The Debate on the EU Referendum Must Not Be Framed in a Chauvinist Manner


One of the most important questions facing the people in the European Union (EU) referendum is how it is being covered by the monopoly media and how the “Remain” versus “Leave” debate is being framed in a chauvinist manner. The issue facing the working class and people is how to seize the initiative and break the limits that are being placed upon it by the ruling elite and re-frame the debate so that it serves their interests.

In the media campaign briefings and news report sound bites one would be forgiven for thinking that the two camps revolved around David Cameron and George Osborne for the “Remain” campaign, and another around Boris Johnson for the “Brexit” campaign. In this way the debate is framed around the vector of what suits the interests of big business, finance capital and the trade of transnational corporations operating in Britain and elsewhere.

On the one hand, the main argument of Cameron and Osborne is one of trying to stampede the “Yes” vote by claiming that Britain’s economy, as compared with other countries, is well on the way to “recovery” and leaving the EU would “end” its trade agreements with European countries and “jeopardise” this recovery. Therefore, they argue, Britain would be better off in what they, just as ridiculously, try to claim is now a “reformed” EU. Also, Cameron and Osborne go on to extend this scaremongering to “British jobs”, saying that car workers’ jobs, for example, would go if Britain left the EU.

On the other hand, the main argument of Boris Johnson for a “Brexit” is limited to the same claim of talking up Britain’s economy as a “leader” in the world but that the EU is “burdening” Britain’s economy with over-regulation. The argument goes that this over-regulation “costs” Britain’s economy and “holds back” Britain’s trade with Europe and the world and is the result of the “interference” in the British economy by “Brussels”. He also goes on the argue that this is better for “British jobs” because Britain would “control its own borders” and blames an influx of foreign workers for holding back the economy, and so on.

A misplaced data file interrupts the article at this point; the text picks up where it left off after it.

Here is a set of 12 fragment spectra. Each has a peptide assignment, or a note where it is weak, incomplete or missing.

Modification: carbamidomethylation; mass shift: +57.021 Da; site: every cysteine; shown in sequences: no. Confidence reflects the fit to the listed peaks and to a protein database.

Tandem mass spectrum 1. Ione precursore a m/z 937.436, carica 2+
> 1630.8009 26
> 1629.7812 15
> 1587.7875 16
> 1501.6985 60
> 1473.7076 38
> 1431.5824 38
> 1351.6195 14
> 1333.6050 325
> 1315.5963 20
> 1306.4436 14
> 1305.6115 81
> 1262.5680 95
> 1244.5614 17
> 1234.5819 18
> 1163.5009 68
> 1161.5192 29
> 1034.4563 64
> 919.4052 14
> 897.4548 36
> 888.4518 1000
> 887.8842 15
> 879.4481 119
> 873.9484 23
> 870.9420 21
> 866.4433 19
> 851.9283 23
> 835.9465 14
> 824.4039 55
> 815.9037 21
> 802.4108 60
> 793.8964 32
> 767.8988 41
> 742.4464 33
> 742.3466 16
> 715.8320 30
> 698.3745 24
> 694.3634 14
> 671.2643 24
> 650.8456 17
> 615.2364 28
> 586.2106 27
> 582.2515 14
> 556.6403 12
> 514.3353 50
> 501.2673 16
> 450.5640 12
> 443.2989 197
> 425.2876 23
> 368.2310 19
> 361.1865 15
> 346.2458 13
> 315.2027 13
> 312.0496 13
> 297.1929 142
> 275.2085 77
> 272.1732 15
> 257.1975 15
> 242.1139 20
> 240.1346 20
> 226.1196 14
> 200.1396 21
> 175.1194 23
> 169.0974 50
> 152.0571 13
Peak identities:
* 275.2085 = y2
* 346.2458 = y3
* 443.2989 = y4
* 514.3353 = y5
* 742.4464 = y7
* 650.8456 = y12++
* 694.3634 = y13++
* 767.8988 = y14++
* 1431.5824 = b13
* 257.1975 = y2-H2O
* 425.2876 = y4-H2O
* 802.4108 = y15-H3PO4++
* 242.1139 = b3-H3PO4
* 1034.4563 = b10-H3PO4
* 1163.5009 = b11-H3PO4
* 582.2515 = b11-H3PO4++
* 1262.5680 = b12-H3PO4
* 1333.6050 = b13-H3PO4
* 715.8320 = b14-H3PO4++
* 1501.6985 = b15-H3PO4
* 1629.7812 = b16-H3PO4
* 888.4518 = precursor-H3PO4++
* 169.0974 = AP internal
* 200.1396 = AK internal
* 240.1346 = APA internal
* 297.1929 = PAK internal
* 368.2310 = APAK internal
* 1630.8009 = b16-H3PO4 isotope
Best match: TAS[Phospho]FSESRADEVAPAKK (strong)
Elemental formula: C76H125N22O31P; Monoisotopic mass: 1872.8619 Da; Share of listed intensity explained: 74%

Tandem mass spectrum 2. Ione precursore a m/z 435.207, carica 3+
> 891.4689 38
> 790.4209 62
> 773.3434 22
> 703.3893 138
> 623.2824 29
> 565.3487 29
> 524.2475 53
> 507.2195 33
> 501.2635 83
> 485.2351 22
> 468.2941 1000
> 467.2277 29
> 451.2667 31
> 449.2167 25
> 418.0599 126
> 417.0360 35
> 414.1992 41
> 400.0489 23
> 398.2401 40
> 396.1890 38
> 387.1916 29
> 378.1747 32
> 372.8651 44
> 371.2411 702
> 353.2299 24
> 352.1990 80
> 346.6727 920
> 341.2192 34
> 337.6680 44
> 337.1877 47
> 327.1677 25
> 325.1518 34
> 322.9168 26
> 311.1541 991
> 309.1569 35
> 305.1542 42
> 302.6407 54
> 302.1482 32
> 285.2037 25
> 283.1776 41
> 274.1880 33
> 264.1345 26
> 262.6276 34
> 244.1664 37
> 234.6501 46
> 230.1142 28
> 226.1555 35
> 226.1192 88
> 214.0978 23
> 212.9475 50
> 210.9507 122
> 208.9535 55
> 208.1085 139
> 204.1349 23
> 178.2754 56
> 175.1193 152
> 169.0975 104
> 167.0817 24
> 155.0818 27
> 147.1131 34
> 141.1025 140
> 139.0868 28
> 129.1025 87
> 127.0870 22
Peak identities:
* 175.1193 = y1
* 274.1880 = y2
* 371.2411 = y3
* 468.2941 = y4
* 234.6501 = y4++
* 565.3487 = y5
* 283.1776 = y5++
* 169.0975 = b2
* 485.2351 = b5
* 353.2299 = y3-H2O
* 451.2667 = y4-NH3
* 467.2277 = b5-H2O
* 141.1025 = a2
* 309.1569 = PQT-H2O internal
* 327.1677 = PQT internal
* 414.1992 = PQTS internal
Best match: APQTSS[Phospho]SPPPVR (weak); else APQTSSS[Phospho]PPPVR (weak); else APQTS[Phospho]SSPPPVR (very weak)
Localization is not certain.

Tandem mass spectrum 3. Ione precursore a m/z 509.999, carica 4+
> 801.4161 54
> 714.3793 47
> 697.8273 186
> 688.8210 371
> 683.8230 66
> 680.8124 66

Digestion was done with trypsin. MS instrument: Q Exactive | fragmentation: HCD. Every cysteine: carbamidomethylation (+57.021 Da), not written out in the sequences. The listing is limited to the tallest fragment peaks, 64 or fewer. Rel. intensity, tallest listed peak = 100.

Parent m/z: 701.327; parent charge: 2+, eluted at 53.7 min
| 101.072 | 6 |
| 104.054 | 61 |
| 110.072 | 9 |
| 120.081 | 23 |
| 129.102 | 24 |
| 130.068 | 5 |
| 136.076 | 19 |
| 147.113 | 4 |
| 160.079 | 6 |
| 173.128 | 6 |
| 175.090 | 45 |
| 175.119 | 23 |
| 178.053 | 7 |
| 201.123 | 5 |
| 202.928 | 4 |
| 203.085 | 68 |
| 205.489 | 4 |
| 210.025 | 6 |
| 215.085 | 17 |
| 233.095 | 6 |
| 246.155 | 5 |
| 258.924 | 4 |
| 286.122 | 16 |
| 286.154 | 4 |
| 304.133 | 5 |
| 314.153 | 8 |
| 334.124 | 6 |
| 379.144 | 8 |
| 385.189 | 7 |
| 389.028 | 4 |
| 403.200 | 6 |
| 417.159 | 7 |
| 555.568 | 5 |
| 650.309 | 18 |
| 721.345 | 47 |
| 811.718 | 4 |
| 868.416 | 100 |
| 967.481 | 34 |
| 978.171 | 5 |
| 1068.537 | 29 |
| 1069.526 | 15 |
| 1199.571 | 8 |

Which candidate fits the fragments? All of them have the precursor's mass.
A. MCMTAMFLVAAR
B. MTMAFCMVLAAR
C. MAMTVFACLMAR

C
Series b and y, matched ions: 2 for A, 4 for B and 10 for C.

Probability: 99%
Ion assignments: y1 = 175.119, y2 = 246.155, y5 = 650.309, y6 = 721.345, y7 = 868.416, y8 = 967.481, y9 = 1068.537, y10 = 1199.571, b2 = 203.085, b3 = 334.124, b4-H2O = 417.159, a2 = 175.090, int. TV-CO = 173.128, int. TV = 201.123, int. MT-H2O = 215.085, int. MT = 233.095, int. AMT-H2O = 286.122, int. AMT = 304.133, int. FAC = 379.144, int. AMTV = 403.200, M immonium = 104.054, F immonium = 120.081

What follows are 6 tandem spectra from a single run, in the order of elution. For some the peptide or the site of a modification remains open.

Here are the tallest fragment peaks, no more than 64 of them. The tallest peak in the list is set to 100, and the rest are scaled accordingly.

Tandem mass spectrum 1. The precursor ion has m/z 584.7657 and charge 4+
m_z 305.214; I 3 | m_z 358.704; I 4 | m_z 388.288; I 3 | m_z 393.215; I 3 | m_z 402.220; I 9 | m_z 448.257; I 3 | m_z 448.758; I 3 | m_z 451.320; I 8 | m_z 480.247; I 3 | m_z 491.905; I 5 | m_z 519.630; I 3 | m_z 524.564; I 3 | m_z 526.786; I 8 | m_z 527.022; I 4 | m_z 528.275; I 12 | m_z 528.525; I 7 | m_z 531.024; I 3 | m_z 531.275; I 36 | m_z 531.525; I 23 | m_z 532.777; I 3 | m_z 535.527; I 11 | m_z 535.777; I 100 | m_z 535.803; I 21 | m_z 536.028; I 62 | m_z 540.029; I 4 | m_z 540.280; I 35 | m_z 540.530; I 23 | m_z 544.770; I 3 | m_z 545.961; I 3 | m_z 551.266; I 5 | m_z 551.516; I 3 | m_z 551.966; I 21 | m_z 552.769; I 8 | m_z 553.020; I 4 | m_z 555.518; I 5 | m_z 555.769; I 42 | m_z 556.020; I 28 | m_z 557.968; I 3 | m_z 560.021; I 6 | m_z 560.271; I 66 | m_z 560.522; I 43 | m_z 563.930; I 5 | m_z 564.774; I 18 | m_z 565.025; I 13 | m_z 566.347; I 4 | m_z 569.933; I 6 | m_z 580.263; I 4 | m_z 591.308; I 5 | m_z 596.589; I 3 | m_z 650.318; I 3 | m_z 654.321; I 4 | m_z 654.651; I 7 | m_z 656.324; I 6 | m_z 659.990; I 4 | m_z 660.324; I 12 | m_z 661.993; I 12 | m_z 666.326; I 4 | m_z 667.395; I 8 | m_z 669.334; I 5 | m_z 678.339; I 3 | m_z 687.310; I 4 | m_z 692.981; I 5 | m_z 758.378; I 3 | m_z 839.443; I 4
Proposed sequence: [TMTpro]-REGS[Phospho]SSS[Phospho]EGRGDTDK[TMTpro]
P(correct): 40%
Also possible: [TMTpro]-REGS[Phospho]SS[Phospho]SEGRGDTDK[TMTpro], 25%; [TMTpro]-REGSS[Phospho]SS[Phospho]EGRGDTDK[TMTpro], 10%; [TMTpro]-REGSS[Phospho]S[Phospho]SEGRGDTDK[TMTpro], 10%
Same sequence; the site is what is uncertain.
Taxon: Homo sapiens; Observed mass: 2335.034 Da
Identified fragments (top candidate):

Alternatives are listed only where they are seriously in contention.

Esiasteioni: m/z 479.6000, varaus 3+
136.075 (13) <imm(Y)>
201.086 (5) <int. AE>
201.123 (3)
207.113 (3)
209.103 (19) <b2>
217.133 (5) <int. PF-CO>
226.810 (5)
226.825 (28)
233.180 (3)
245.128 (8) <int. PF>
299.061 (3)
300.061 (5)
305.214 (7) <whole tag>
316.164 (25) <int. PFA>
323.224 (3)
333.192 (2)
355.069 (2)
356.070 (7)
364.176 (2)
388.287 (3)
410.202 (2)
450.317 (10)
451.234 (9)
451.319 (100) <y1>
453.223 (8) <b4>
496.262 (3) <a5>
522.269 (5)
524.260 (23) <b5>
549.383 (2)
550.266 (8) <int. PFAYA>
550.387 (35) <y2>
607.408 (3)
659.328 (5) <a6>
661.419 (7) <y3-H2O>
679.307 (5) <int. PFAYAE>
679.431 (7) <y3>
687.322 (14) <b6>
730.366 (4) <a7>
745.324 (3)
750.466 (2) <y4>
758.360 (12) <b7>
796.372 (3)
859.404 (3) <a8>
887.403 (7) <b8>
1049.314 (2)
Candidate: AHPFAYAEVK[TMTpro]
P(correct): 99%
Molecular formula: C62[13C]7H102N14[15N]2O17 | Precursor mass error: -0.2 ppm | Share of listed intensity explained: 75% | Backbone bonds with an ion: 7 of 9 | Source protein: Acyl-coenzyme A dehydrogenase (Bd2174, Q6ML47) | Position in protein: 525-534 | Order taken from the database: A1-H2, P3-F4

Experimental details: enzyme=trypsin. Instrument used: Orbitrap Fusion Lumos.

In other words, the way the debate gets framed is in a chauvinist way, around the vector where everything in Britain would be better if only Britain were allowed to carry out its anti-social, pro-austerity, neo-liberal, anti-immigrant agenda on behalf of finance capital, within the EU with the “Remain” campaign, or to carry on this same agenda outside the EU with the “Brexit” campaign. This is the limit that the ruling elite are desperately trying to place on the discussion among the people on the EU referendum. They are well aware of the dangers to this anti-social agenda in a Europe of the monopolies should the people start to seize the initiative in the discussion on the EU referendum, just as the Scottish people seized the agenda for a modern sovereignty of the people in the Scottish referendum on independence.

For the working class and people the necessity is to re-frame the debate on the EU referendum in the way that serves their interests. In spite of the media campaign to limit serious discussion of the issues in the EU referendum, people everywhere are wanting to find out more and discuss within workplaces, schools, colleges, trade unions and communities. In progressive circles, the debate must not be narrowed down to prevent people from seeing the world as it is. So, for example in the trade union circles, both those for remaining and leaving the EU, there is a danger for the discussion to get reduced to what is “good” for British workers, jobs and so forth, creating the illusion that either leaving or remaining protects workers jobs, when the security for jobs lies in the fight of the working class and people themselves to defend the livelihood of all.